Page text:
35. Ms Pargeter's country evidence is not disputed to the extent that she finds there to be no real risk of persecutory treatment or serious harm arising from the appellant's desertion (see 3.12 on page 16 of the bundle). As regards mental health services, at section 4 of her report, Ms Pargeter says that Algeria has a serious mental health population, with 1.5 million affected in the population of just under 40 million people. There are two principal causes, the 'devastating effects of the brutal civil war' and deteriorating social condition, including 'rising poverty, unemployment and a severe housing crisis'. However, mental health provision is improving and there are 19 specialised psychiatric hospitals in the country, as well as 27 general hospitals and 6 university hospitals which offer psychiatric services.
36. The provision is not adequate in Ms Pargeter's opinion, but it exists. Indeed, patients remain in mental hospitals for years, further blocking beds, with family regarding the hospital as 'a home for the patient to settle in for life'. About 10% of those who recover are brought back to hospital because their families give up on them. At 4.24 Ms Pargeter records that many families refuse to accept their relative's illness and patients may not be able to access specialist care at home. At 4.25 she says there is almost no community support to assist in rehabilitation when patients are discharged. In section 5, Ms Pargeter deals with the social stigma of mental illness. At 5.6, she notes that 'many families simply abandon their relatives who are suffering from psychiatric problems once they have been admitted to a mental health facility' and at 5.7 she says that:
"5.7 It is clear therefore that despite efforts to raise awareness about mental health by the government, including through its latest mental health plan, mental illness remains a taboo subject that often brings shame and social disgrace, with families preferring to conceal mental health problems or deal with them religiously rather than seek professional help. ?"
37. Ms Pargeter considers the availability of the medication which the appellant takes (Olanzapine and Citalopram). Another version of Citalopram, Escitalopram, is available in Algeria. Ms Pargeter says frankly that she does not know whether it would be an appropriate substitute if Citalopram were not available. The rest of her opinion is tainted by her assumption, on instructions, that the appellant would receive no support from any of his 10 brothers and sisters still living in Algeria.
38. The respondent's Country Policy and Information Note entitled Algeria: Background information, including actors of protection and internal relocation, on which Mr Tufan relied, has not been updated since August 2017. In relation to mental health issues in Algeria, it says this:
"18.2.1 The UN Special Rapporteur on physical and mental health noted:
'Mental health conditions account for 6 per cent of the causes of disabilities in Algeria. For the population as a whole, the incidence of mental health conditions has been estimated at 0.5 per cent for both sexes? An epidemiological study carried out by the Ministry of Health in 2004 showed that chronic mental disorders were diagnosed in 0.7 per cent to 1.9 per cent of subjects in different age groups. Those below 40 years of age and women were particularly affected.
'In 2011, public expenditure on mental health accounted for 7.3 per cent of the total health budget, of which expenditure on inpatient hospitalization represented 81.44 per cent of the total mental health budget. Algeria has an urgent need for qualified human resources in the mental health sector. For a number of years now, different programmes have been set up to strengthen the training of mental health professionals (psychiatrists, nurses, psychologists) and increase the number of mental-health positions.'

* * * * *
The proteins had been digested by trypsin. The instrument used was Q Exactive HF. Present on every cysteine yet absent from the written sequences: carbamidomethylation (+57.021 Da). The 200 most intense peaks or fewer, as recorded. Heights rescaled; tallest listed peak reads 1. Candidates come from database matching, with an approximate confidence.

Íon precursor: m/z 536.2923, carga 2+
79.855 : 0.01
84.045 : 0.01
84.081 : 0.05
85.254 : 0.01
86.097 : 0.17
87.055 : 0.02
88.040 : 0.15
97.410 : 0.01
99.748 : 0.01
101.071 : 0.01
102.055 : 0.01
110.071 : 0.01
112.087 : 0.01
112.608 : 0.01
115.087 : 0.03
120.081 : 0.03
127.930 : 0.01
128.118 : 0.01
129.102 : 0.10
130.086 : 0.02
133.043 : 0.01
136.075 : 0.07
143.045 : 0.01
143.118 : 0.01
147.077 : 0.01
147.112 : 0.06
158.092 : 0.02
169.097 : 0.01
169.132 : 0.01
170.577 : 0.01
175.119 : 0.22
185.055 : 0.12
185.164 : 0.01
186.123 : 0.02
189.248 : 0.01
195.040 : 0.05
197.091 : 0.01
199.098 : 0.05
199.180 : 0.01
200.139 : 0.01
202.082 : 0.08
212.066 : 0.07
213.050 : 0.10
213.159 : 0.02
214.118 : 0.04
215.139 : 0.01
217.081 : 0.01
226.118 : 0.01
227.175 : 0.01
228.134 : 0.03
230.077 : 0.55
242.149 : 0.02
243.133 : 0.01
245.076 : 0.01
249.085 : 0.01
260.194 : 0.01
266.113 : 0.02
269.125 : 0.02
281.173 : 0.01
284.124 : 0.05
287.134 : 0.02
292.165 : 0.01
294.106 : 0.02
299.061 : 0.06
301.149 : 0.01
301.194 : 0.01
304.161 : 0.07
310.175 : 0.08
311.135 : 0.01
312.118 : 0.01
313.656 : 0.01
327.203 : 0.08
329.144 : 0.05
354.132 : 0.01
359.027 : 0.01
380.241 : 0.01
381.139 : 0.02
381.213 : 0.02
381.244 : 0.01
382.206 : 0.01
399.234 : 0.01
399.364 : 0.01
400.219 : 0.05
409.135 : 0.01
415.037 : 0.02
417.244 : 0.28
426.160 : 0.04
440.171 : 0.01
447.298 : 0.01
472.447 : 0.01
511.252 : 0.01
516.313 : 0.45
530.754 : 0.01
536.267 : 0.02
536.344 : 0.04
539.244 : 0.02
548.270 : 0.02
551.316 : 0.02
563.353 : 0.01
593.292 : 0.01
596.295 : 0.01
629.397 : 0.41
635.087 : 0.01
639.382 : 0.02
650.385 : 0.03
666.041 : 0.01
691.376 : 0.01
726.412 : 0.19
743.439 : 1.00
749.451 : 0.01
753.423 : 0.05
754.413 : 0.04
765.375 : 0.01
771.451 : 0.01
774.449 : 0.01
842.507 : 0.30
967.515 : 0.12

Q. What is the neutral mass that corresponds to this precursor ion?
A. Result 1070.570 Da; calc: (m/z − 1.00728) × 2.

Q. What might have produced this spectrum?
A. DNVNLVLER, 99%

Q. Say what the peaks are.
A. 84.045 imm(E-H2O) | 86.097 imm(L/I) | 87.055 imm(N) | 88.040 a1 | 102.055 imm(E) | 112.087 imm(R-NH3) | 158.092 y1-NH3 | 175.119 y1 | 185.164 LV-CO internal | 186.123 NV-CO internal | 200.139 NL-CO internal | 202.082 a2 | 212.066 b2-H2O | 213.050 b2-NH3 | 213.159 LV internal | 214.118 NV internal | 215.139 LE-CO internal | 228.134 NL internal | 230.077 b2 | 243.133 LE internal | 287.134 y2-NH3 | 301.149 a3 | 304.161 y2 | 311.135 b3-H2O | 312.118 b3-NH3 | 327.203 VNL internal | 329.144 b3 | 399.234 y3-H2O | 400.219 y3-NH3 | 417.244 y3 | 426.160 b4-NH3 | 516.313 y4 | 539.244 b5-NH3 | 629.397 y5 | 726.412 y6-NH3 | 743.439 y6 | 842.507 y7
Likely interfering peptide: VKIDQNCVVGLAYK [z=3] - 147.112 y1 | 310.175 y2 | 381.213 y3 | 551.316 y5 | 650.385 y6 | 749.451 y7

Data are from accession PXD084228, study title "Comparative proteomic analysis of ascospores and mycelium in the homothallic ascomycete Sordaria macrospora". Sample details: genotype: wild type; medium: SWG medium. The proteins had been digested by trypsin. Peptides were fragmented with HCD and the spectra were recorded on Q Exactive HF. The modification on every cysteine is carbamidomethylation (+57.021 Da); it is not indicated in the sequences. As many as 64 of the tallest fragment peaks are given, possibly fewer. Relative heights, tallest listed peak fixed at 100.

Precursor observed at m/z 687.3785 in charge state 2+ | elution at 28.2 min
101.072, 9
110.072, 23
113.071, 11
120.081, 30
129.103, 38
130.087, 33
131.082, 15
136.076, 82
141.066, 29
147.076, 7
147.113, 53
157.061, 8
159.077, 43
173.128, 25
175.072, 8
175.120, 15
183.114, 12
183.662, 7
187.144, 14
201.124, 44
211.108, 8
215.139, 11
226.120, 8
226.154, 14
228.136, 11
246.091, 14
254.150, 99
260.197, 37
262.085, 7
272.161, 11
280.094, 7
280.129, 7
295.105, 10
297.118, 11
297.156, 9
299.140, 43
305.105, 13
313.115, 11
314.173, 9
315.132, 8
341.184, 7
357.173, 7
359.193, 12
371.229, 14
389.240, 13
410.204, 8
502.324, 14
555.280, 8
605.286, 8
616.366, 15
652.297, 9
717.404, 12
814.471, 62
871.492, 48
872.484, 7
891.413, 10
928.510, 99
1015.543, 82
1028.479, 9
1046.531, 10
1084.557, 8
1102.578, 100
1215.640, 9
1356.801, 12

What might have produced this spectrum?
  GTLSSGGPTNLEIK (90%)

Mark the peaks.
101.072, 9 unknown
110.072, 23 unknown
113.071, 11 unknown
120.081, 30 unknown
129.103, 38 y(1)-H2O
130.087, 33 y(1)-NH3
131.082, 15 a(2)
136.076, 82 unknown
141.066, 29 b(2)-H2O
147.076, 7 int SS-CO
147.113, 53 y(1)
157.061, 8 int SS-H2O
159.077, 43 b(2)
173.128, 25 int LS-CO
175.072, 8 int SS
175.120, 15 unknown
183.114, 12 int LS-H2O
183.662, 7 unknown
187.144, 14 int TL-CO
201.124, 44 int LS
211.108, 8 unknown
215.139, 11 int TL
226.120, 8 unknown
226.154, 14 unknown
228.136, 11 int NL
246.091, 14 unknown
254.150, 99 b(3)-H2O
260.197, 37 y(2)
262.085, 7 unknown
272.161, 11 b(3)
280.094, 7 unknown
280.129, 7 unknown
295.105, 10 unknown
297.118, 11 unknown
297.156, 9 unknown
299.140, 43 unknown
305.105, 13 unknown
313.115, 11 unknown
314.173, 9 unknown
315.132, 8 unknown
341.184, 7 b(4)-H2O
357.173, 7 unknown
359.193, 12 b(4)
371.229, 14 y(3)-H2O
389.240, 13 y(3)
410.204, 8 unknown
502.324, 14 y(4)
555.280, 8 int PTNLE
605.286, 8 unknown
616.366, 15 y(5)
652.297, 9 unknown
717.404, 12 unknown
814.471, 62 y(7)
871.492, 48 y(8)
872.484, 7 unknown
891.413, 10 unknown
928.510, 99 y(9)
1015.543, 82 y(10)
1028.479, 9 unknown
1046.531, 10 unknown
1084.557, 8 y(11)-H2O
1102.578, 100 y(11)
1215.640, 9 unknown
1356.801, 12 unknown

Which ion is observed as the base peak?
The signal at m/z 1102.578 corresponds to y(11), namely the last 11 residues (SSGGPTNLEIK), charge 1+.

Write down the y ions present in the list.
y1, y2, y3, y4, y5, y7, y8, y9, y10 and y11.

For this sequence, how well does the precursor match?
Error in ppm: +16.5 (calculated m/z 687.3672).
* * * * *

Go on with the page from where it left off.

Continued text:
18.2.2 The same source stated:
'The updated Mental Health Policy 2016-2020 covers prevention, treatment and rehabilitation with an intersectoral and a life course approach, in line with WHO Mental Health Action Plan (2013-2020) [?] Previous mental health policies reportedly faced challenges in their implementation [?]
'The mental health sector in Algeria is excessively reliant on psychiatric hospitals and inpatient care. Instead of building new psychiatric hospitals, each general hospital should have an inpatient psychiatric unit to make mental health care more accessible to all and avoid stigmatization. Although the availability of mental health services in primary-care centres has increased in recent years, with 129 centres providing such services, additional steps should be taken to reinforce outpatient services within general hospitals and reduce dependency on hospital care. There should be a shift in mental health services and public investments in the community, with initiatives grounded in human rights and modern principles of mental health policy and based on quality services and the empowerment of users.'"
39. It is clear from that report that there are mental and psychiatric services available in Algeria for persons with difficulties such as this appellant has, including but not limited to in-patient treatment, which the appellant thinks he has used a number of times in the past.
40. I must consider therefore whether the errors of law in the First-tier Tribunal's decision are likely to be material, that is to say, whether the outcome would be the same. I must ask myself the question set out in Soering v United Kingdom 14038/88  ECHR 14,  11 EHRR 439:
"91. [Article 3 ECHR may be engaged] ? and hence engage the responsibility of the [Contracting State] under that Convention, where substantial grounds have been shown for believing that the person concerned, if extradited, faces a real risk of being subjected to torture or to inhuman or degrading treatment or punishment in the requesting country."
41. Any Judge considering the Article 3 risk to this appellant on return must do so in relation to the test in N, that is to say, the 'deathbed' test. The Article 8 ECHR appeal cannot succeed if the Article 3 claim fails. I remind myself that the slightly more relaxed test in Paposhvili is not applicable in the United Kingdom (EA & Ors (Article 3 medical cases - Paposhvili not applicable: Afghanistan)  UKUT 445).
42. On any view, and even taking into account Ms Pargeter's evidence, there is some treatment for mental health problems in Algeria and the very high standard in D and N is not reached.
43. I therefore set aside the decision of the First-tier Tribunal. I dismiss the appeal.
44. For the foregoing reasons, my decision is as follows:
The making of the previous decision involved the making of an error on a point of law.
I set aside the previous decision. I remake the decision by dismissing the appeal.
Signed Judith AJC Gleeson Date: 16 August 2019
Upper Tribunal Judge Gleeson